Prince Escalus from "Romeo and Juliet" usually gets the short end of the literary analyst's stick. Harold Bloom, Yale's resident "Bardolater," never even mentions the Veronese authority figure in his numerous commentaries, and textual studies often leave him on the sidelines. However, judged by the text, Escalus is a more complex figure than most realize. He is the voice of conflicted law and also the missing conscience of the adult characters.
Prince as Playwright of Destruction
Marjorie Garber, the Harvard University chair who authored the analytical volume "Shakespeare After All," suggests the prince's name invokes Aeschylus, the Greek playwright whose trilogy "Oresteia" describes the destruction of the house of Atreus, a Greek patriarch. The prince, says Garber, "authors" the law that destroys the Capulet and Montague households as well, in his edict punishing street brawls with death. The prince's punitive stance, too powerful and too extreme, is in response to "three civil brawls, bred of an airy word." Airy words bring weighty punishment; the prince crushes families and free speech to maintain security.
Mixing Law with Mercy
Escalus' second appearance baffles us until we remember his private relationships. In Act Three, in response to Romeo slaying Tybalt, the prince unexpectedly banishes the young romancer rather than ordering his execution, an act that some textual guides deem a merciful one. It is mitigated, however, by the fact that Tybalt's death was Romeo's revenge killing for Mercutio, kinsman to the Prince. "Who now the price of his dear blood doth owe?" says the prince, somewhat disingenuously, ending with "we do exile [Romeo] hence." Law and mercy are identical twins to Escalus.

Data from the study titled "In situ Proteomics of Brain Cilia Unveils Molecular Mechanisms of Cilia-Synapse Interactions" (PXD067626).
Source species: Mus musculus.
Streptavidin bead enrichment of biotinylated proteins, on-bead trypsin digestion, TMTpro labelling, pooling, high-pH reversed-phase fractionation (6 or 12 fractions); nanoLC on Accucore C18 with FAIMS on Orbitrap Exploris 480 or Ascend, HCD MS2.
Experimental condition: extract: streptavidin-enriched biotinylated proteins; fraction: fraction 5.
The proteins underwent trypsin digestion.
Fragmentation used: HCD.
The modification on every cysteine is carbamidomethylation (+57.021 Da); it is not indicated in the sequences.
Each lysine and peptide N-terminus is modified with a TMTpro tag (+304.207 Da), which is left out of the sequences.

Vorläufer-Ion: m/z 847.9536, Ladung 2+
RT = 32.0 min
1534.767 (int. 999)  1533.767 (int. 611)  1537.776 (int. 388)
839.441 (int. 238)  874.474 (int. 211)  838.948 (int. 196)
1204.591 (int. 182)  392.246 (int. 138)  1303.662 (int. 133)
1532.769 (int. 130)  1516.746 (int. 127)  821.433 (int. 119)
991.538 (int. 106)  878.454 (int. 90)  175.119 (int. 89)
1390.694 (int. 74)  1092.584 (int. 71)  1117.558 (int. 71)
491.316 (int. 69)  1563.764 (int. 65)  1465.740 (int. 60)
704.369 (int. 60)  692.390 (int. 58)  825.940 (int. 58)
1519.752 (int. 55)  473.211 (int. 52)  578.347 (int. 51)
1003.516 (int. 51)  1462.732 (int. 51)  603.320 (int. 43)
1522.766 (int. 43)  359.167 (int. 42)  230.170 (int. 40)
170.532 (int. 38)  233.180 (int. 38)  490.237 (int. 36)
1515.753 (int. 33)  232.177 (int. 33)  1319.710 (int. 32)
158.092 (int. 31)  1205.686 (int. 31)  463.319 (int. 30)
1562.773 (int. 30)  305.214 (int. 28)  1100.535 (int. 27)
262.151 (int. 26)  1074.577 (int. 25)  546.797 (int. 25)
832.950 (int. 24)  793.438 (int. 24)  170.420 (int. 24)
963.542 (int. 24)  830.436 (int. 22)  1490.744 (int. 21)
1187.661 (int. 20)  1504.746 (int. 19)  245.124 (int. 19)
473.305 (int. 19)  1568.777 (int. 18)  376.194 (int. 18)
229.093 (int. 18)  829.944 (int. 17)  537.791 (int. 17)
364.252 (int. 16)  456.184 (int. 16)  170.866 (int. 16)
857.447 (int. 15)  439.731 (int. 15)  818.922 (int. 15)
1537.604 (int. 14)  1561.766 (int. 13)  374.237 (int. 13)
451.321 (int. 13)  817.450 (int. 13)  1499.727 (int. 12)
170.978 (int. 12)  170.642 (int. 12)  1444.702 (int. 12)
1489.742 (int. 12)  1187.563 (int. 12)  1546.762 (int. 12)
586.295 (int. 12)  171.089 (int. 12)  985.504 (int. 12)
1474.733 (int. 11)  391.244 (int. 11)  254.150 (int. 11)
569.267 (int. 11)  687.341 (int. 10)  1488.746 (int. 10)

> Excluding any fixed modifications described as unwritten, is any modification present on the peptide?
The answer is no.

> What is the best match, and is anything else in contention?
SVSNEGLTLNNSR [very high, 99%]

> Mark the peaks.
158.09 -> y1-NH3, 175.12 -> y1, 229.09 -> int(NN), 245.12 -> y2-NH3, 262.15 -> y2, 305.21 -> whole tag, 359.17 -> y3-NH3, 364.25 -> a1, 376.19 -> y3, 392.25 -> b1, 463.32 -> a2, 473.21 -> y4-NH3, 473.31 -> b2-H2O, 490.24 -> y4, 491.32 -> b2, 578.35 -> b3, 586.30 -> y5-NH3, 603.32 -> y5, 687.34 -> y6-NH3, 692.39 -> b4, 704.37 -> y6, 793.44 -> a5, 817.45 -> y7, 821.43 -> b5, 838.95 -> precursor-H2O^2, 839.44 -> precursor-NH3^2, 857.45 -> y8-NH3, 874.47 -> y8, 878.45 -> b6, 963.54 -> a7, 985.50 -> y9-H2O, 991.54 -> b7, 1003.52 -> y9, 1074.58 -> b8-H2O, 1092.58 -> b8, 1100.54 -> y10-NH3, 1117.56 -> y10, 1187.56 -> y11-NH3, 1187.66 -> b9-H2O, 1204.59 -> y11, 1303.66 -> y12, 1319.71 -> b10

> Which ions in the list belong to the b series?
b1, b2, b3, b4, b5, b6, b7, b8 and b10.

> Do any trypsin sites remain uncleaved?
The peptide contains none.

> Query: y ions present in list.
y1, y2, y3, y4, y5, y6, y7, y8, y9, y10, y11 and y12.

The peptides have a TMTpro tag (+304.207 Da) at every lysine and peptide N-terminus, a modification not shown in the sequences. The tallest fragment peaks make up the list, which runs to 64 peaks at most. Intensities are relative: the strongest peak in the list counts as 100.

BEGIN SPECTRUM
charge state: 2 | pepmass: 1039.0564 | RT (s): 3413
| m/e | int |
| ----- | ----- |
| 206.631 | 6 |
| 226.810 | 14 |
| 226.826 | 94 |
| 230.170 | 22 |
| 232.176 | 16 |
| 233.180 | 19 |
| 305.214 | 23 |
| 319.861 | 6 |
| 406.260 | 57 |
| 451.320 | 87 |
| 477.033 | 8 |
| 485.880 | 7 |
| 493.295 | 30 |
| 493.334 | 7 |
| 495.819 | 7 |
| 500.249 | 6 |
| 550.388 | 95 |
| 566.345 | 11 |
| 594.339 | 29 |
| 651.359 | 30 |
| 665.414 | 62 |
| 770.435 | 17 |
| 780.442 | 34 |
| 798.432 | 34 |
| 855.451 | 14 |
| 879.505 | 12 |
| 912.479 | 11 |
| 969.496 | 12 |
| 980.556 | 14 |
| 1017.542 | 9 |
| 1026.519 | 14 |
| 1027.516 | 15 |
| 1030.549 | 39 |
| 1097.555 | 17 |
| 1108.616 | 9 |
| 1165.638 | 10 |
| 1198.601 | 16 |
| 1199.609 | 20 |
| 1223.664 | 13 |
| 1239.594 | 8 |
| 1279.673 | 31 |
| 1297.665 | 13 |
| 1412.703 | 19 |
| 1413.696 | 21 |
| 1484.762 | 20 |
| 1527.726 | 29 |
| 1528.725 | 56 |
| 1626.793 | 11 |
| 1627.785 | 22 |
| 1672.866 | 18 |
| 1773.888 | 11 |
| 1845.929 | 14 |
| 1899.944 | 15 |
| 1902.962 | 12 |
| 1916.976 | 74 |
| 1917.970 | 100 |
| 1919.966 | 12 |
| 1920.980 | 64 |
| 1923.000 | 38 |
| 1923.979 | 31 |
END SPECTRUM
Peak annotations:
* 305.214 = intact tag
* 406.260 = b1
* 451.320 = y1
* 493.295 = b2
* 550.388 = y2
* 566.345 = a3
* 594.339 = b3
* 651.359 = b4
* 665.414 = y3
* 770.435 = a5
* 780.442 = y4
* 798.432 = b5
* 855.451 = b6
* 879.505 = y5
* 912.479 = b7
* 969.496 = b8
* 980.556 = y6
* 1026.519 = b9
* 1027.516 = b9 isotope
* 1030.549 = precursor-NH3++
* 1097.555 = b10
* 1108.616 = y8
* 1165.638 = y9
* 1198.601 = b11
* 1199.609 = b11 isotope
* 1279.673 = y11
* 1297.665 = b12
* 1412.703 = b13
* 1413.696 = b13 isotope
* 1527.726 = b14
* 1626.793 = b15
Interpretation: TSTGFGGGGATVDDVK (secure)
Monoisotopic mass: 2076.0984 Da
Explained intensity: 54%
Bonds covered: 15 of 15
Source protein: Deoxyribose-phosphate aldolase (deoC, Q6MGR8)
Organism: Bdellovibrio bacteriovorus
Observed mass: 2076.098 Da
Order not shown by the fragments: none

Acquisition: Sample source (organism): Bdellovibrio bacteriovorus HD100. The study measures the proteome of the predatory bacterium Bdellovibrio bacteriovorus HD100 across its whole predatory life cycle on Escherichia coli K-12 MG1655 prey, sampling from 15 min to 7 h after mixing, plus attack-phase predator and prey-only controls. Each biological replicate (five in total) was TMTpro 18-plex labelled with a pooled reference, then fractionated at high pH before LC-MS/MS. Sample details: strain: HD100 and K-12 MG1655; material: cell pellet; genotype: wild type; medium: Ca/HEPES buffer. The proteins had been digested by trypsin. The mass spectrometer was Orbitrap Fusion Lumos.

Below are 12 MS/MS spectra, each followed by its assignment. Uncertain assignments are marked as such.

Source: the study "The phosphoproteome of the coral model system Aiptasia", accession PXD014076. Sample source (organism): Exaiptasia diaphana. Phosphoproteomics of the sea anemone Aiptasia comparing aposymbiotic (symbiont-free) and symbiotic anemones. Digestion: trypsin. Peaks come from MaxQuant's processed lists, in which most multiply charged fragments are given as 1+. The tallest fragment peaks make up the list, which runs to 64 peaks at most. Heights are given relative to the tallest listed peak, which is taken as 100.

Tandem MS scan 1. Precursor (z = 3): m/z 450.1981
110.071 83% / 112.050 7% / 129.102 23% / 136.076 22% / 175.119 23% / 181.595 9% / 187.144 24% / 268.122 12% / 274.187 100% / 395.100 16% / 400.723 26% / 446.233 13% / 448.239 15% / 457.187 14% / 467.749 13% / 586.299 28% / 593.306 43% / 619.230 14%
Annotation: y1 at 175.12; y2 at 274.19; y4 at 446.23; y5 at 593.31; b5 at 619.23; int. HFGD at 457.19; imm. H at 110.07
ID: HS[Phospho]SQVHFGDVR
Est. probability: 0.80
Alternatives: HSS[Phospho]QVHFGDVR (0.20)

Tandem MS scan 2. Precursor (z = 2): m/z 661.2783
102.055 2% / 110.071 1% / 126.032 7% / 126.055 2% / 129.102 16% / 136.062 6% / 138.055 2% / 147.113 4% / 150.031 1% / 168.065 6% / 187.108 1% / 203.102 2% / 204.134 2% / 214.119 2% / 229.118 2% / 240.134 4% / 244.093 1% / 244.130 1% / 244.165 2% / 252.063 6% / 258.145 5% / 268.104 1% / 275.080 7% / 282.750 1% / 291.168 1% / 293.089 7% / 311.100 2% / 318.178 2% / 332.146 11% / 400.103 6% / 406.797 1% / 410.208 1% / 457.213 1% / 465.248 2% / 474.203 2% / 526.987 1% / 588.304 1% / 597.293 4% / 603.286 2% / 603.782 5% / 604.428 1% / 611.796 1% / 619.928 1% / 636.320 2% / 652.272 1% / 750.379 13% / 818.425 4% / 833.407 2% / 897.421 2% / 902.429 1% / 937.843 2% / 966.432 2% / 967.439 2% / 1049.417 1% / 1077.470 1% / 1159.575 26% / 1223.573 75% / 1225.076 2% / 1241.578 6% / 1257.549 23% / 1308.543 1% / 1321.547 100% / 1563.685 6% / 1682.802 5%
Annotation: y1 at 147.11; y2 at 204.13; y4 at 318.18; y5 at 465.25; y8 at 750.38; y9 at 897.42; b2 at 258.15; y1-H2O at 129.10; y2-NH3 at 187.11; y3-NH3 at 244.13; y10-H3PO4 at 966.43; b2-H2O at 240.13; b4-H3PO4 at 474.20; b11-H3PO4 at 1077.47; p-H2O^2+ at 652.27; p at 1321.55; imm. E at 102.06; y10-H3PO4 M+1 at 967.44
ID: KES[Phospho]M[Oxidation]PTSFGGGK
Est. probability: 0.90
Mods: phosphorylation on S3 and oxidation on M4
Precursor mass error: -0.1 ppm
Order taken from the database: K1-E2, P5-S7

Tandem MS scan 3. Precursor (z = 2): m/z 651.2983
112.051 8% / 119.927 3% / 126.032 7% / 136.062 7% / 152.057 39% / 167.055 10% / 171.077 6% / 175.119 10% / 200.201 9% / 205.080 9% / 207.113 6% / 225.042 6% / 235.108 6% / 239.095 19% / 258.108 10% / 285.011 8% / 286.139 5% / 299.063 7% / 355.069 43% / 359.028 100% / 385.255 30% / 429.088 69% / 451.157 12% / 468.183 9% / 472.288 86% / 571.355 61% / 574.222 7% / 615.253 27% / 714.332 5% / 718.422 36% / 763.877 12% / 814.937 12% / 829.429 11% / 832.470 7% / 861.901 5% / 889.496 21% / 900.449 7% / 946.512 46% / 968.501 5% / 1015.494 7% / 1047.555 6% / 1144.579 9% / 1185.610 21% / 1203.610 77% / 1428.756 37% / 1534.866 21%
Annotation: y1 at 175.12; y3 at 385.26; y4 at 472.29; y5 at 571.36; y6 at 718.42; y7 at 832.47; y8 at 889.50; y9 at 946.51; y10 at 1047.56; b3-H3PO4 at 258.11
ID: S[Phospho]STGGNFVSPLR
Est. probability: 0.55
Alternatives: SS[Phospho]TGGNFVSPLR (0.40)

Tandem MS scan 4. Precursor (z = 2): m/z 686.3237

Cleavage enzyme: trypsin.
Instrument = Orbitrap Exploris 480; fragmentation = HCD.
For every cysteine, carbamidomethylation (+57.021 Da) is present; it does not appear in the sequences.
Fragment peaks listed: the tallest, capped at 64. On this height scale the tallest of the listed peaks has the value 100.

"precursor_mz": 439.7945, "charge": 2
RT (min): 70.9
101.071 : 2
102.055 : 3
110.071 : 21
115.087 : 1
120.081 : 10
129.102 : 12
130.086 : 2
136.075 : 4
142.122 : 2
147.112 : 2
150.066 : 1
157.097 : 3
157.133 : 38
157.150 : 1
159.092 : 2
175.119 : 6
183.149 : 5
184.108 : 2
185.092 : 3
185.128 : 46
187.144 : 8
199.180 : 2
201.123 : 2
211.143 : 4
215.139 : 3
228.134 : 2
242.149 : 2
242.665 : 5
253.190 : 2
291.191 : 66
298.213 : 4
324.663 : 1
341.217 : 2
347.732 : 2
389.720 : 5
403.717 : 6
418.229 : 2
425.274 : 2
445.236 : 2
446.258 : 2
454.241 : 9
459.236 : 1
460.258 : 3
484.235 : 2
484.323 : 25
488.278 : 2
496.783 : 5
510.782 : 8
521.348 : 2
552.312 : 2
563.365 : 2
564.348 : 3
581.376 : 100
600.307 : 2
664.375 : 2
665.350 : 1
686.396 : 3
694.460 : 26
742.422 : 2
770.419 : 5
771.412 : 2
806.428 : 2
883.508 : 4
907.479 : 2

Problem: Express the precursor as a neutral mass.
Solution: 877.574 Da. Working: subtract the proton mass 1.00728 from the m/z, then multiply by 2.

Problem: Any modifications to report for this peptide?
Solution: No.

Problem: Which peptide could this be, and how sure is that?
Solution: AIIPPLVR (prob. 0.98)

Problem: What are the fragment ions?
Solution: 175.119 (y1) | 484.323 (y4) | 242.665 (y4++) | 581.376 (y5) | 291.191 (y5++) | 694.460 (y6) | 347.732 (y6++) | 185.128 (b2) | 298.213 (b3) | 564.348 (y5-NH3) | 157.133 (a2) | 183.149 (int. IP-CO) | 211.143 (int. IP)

Law and Mercy Both Kill
As if he is experiencing his own inner conflict between law and mercy, the prince, in his last appearance at play's end, is full of questions: "What misadventure is so early up? ... What fear is this that startles in our ears?" His state of confusion mirrors what must be his own conscience's stirrings. His earlier edict kills not only Mercutio, but his other kinsman, Paris, who dies at Romeo's hand. "Seal up the mouth of outrage for a while," he declares, trying to comprehend his own responsibility. His law killed one, and his mercy killed two others.
No One Learns from Tragedy
Shakespeare's ultimate irony is that even the prince learns little from the tragedy. He speaks as a conscience for the adults -- "See, what a scourge is laid upon your hate" -- and himself -- "I for winking at your discords too have lost a brace of kinsmen. All are punish'd." But he goes on to say, "Some shall be pardon'd, and some punished." Perhaps he still believes mercy and law go hand in hand, with little difference between them.